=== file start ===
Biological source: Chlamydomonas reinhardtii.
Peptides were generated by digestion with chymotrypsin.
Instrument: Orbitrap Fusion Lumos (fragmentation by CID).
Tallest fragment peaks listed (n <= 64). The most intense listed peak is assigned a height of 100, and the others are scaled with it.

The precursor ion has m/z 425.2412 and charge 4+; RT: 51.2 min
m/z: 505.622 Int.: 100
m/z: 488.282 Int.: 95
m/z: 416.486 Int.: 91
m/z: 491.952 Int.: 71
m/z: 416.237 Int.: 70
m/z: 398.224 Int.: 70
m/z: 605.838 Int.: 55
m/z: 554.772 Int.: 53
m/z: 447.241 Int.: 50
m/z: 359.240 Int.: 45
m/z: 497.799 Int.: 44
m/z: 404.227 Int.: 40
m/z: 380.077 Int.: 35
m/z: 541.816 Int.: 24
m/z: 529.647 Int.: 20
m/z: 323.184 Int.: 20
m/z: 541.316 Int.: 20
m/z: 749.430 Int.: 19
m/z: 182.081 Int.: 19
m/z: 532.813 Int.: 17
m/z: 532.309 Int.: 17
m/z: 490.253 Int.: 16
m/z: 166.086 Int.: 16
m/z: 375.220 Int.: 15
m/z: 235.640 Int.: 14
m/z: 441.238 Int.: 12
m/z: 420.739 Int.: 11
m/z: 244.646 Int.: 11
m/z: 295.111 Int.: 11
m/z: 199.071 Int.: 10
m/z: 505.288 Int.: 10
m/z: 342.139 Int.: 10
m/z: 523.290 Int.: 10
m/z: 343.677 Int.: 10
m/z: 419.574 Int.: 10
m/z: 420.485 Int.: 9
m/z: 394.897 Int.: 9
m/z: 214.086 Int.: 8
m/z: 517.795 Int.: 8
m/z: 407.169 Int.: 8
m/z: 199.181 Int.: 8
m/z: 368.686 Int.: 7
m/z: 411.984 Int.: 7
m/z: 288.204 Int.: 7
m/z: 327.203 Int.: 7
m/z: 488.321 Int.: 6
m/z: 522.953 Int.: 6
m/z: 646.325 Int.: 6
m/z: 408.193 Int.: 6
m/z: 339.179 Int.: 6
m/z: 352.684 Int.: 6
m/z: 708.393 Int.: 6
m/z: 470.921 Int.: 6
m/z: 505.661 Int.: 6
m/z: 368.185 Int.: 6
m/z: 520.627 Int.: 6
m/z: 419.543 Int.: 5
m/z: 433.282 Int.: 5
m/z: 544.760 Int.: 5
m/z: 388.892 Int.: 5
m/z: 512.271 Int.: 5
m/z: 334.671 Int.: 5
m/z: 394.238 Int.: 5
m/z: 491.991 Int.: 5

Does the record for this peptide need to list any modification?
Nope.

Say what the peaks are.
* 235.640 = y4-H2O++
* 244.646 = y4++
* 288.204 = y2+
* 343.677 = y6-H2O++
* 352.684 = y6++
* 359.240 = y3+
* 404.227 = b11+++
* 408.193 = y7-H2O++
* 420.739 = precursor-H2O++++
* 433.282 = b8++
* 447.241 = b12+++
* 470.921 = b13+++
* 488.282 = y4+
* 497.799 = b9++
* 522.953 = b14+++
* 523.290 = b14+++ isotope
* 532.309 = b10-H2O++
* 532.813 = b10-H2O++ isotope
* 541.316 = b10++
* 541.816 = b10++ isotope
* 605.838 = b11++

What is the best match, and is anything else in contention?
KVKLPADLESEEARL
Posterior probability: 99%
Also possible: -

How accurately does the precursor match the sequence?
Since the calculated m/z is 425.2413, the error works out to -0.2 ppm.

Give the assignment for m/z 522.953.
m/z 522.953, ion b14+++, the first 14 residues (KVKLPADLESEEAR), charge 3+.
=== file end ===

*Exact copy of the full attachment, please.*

Biological source: Chlamydomonas reinhardtii.
Peptides were generated by digestion with chymotrypsin.
Instrument: Orbitrap Fusion Lumos (fragmentation by CID).
Tallest fragment peaks listed (n <= 64). The most intense listed peak is assigned a height of 100, and the others are scaled with it.

The precursor ion has m/z 425.2412 and charge 4+; RT: 51.2 min
m/z: 505.622 Int.: 100
m/z: 488.282 Int.: 95
m/z: 416.486 Int.: 91
m/z: 491.952 Int.: 71
m/z: 416.237 Int.: 70
m/z: 398.224 Int.: 70
m/z: 605.838 Int.: 55
m/z: 554.772 Int.: 53
m/z: 447.241 Int.: 50
m/z: 359.240 Int.: 45
m/z: 497.799 Int.: 44
m/z: 404.227 Int.: 40
m/z: 380.077 Int.: 35
m/z: 541.816 Int.: 24
m/z: 529.647 Int.: 20
m/z: 323.184 Int.: 20
m/z: 541.316 Int.: 20
m/z: 749.430 Int.: 19
m/z: 182.081 Int.: 19
m/z: 532.813 Int.: 17
m/z: 532.309 Int.: 17
m/z: 490.253 Int.: 16
m/z: 166.086 Int.: 16
m/z: 375.220 Int.: 15
m/z: 235.640 Int.: 14
m/z: 441.238 Int.: 12
m/z: 420.739 Int.: 11
m/z: 244.646 Int.: 11
m/z: 295.111 Int.: 11
m/z: 199.071 Int.: 10
m/z: 505.288 Int.: 10
m/z: 342.139 Int.: 10
m/z: 523.290 Int.: 10
m/z: 343.677 Int.: 10
m/z: 419.574 Int.: 10
m/z: 420.485 Int.: 9
m/z: 394.897 Int.: 9
m/z: 214.086 Int.: 8
m/z: 517.795 Int.: 8
m/z: 407.169 Int.: 8
m/z: 199.181 Int.: 8
m/z: 368.686 Int.: 7
m/z: 411.984 Int.: 7
m/z: 288.204 Int.: 7
m/z: 327.203 Int.: 7
m/z: 488.321 Int.: 6
m/z: 522.953 Int.: 6
m/z: 646.325 Int.: 6
m/z: 408.193 Int.: 6
m/z: 339.179 Int.: 6
m/z: 352.684 Int.: 6
m/z: 708.393 Int.: 6
m/z: 470.921 Int.: 6
m/z: 505.661 Int.: 6
m/z: 368.185 Int.: 6
m/z: 520.627 Int.: 6
m/z: 419.543 Int.: 5
m/z: 433.282 Int.: 5
m/z: 544.760 Int.: 5
m/z: 388.892 Int.: 5
m/z: 512.271 Int.: 5
m/z: 334.671 Int.: 5
m/z: 394.238 Int.: 5
m/z: 491.991 Int.: 5

Does the record for this peptide need to list any modification?
Nope.

Say what the peaks are.
* 235.640 = y4-H2O++
* 244.646 = y4++
* 288.204 = y2+
* 343.677 = y6-H2O++
* 352.684 = y6++
* 359.240 = y3+
* 404.227 = b11+++
* 408.193 = y7-H2O++
* 420.739 = precursor-H2O++++
* 433.282 = b8++
* 447.241 = b12+++
* 470.921 = b13+++
* 488.282 = y4+
* 497.799 = b9++
* 522.953 = b14+++
* 523.290 = b14+++ isotope
* 532.309 = b10-H2O++
* 532.813 = b10-H2O++ isotope
* 541.316 = b10++
* 541.816 = b10++ isotope
* 605.838 = b11++

What is the best match, and is anything else in contention?
KVKLPADLESEEARL
Posterior probability: 99%
Also possible: -

How accurately does the precursor match the sequence?
Since the calculated m/z is 425.2413, the error works out to -0.2 ppm.

Give the assignment for m/z 522.953.
m/z 522.953, ion b14+++, the first 14 residues (KVKLPADLESEEAR), charge 3+.